For those of you who haven’t met me or seen a picture of me, I have some news to share: I am white. In my view, it is the responsibility of white people to dismantle the barriers that we have created for people of color. We must take seriously our role in creating systems that are more equitable, accessible, and anti-racist — the precise goal, as I mentioned above, of NCORE. I attended a number of sessions that challenged me to think more deeply about how I benefit from the color of my skin (aka white privilege), the ongoing role of the ideology of white supremacy on our campuses and in our daily lives, and how I can continue to work toward being an anti-racist educator and professional. I walked away with a number of resources to check out, including works by Robin DiAngelo, Chris Crass, and many more. I invite my fellow white colleagues to join me in diving deep on these issues and exploring these resources.
Remedial Education as a Function of Institutional Racism
One of the most eye-opening sessions I attended was presented by Katie Hern, an instructor at Skyline College and co-founder and executive director of the California Acceleration Project (CAP). CAP’s work aims to reform remedial education across California’s community colleges in order to improve student outcomes. Hern shared a range of glaring statistics showing the ways in which remedial education disproportionately disadvantages African American and Latinx students, who are most likely to be misplaced in remedial courses. CAP encourages institutions to use a student’s high school grades—rather than standardized test scores—for placement. Hern shared stories of students like Andrés, who, based upon standardized test scores, would have been required to take four remedial math courses. But when placed directly into a credit-bearing math course due to strong grades as a high school student, Andrés earned an A. CAP experienced a celebration-worthy advocacy “win” in 2017 when a bill was passed requiring California community colleges to, among other provisions, use high school coursework, high school grades, and/or high school grade point average for English and math placement. Thousands of black and brown students in California will benefit from this legislation.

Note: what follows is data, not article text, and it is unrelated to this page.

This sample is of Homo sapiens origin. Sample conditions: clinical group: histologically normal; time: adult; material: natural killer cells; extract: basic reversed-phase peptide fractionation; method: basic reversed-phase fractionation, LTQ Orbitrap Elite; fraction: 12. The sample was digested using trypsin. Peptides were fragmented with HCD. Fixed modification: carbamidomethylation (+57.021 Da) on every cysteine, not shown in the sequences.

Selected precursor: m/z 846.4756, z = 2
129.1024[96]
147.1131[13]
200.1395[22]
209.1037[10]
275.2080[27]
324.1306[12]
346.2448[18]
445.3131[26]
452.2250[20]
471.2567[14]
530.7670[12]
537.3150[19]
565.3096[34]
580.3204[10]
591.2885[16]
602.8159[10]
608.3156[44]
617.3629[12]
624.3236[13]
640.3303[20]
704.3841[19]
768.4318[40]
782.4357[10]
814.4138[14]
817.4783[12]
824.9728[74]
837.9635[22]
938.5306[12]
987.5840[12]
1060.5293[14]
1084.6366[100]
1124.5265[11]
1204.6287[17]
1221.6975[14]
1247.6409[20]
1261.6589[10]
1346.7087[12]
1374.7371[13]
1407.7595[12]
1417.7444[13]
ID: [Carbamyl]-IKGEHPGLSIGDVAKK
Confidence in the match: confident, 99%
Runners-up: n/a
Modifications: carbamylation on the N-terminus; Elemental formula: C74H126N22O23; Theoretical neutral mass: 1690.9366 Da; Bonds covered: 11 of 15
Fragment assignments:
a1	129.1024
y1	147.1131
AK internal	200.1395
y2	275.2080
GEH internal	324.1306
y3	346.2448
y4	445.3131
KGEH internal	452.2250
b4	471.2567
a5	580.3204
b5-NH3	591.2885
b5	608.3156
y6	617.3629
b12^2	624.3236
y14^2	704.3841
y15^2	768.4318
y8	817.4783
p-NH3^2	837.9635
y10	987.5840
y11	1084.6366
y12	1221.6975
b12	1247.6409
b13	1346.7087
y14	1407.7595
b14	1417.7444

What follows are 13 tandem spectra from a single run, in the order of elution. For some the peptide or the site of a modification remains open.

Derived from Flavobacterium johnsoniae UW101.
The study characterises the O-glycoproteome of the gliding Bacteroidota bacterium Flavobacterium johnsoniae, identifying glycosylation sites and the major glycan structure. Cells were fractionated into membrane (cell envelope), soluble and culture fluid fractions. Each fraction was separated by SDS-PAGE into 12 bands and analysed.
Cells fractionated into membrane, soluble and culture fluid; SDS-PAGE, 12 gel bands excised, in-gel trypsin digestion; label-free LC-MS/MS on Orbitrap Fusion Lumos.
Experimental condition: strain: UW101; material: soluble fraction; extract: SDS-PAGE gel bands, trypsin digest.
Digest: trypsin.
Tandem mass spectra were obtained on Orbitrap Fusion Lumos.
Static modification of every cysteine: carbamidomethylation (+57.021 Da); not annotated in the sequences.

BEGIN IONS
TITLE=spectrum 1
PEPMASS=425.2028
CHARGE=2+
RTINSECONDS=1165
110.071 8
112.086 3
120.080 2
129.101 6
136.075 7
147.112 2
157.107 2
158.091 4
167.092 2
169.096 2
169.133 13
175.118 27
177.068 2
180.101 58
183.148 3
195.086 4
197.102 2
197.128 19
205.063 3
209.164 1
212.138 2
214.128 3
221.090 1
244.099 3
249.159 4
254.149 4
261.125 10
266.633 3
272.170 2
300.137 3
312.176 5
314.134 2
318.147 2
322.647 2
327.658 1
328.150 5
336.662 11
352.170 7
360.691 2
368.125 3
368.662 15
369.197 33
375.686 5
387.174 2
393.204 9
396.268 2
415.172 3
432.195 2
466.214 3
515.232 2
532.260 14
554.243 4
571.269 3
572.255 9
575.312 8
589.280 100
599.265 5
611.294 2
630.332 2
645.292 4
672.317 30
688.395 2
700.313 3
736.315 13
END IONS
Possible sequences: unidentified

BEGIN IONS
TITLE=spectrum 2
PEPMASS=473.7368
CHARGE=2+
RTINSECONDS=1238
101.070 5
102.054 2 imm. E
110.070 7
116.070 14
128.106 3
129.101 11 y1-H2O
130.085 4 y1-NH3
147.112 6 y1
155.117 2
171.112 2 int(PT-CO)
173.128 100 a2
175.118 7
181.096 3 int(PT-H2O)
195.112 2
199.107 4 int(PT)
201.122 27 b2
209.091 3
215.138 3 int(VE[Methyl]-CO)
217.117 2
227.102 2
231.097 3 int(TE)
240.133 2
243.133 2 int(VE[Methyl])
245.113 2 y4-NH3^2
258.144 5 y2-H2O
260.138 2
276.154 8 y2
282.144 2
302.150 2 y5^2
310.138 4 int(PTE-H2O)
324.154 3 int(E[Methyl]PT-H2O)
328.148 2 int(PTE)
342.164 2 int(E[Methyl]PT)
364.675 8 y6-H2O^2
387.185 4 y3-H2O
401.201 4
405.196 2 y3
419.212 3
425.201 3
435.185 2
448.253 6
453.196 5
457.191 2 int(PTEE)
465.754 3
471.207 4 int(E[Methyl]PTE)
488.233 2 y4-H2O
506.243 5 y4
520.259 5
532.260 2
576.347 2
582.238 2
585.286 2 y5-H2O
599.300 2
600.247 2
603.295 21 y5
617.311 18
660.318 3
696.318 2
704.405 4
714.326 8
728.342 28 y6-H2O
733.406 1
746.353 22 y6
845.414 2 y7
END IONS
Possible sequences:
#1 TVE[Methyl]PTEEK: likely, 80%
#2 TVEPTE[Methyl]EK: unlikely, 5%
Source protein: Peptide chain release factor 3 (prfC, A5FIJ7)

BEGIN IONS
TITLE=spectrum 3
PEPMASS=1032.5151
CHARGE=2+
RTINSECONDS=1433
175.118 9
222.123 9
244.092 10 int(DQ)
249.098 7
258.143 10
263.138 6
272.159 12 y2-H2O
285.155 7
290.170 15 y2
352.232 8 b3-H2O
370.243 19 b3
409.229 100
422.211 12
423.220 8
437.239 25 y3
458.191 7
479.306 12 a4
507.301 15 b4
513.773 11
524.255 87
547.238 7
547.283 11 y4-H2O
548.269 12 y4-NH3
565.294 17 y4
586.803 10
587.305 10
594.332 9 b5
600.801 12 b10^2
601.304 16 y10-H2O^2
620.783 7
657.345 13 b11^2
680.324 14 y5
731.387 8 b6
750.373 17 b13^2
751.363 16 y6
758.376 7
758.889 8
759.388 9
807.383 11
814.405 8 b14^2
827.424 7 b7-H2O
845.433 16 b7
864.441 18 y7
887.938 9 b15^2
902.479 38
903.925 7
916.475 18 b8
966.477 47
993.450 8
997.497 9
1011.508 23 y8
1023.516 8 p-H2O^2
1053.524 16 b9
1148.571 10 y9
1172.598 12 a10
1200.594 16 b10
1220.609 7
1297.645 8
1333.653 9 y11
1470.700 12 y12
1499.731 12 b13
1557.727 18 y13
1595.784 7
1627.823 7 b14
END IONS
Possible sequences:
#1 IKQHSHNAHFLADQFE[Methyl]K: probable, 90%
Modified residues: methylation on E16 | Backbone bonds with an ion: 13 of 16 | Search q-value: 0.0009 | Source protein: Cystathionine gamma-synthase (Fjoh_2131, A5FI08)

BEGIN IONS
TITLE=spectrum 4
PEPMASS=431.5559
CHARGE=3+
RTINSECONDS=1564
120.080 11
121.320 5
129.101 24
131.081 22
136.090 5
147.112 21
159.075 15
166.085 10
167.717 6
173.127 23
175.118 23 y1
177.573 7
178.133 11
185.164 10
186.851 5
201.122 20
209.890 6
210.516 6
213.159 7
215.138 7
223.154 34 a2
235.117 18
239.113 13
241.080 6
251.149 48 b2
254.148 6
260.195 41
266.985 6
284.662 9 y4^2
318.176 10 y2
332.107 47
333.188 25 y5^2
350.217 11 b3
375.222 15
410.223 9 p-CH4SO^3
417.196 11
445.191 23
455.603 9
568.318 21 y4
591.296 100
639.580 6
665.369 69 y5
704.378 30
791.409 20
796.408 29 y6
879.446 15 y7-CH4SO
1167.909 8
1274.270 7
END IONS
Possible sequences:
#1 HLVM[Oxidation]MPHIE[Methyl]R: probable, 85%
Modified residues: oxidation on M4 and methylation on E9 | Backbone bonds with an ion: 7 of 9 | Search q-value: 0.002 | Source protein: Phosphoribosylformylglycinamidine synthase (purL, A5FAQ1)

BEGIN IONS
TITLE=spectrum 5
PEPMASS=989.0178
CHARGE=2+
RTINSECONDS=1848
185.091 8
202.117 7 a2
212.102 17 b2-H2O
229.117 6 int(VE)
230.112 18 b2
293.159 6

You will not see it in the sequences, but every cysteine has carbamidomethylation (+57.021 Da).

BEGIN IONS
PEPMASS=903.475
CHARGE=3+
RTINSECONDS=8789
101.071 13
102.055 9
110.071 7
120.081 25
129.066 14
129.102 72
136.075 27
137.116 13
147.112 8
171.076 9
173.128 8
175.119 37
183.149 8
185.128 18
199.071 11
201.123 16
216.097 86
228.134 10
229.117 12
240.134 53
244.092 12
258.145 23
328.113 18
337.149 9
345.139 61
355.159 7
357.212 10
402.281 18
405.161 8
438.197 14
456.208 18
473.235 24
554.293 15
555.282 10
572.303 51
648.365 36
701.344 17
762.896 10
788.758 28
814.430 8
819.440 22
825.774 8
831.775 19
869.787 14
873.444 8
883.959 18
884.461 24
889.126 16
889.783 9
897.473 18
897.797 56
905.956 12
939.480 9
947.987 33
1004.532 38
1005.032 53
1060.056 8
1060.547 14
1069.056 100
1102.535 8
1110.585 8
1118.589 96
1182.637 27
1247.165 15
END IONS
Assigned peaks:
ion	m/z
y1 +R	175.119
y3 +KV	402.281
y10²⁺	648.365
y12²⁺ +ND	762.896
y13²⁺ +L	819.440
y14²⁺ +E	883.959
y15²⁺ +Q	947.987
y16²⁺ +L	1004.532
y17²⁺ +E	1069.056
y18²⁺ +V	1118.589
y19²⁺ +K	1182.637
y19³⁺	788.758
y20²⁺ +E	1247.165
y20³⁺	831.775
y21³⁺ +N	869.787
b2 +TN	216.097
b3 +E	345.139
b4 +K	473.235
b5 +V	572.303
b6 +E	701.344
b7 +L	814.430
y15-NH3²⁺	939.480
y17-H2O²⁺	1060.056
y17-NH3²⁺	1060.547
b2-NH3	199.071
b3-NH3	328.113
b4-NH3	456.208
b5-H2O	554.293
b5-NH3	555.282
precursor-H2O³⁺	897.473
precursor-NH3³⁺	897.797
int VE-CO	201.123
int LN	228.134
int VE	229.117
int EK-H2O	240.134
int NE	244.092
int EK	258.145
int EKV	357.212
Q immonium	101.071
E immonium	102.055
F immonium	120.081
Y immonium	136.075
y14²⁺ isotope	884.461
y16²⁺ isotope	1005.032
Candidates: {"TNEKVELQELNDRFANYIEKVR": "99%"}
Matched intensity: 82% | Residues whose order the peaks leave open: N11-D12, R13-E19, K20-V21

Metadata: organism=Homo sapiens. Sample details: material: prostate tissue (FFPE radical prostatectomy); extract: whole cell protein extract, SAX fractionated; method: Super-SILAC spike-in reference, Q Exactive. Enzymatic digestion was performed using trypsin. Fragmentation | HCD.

Honoring Native Traditions and Amplifying Native Voices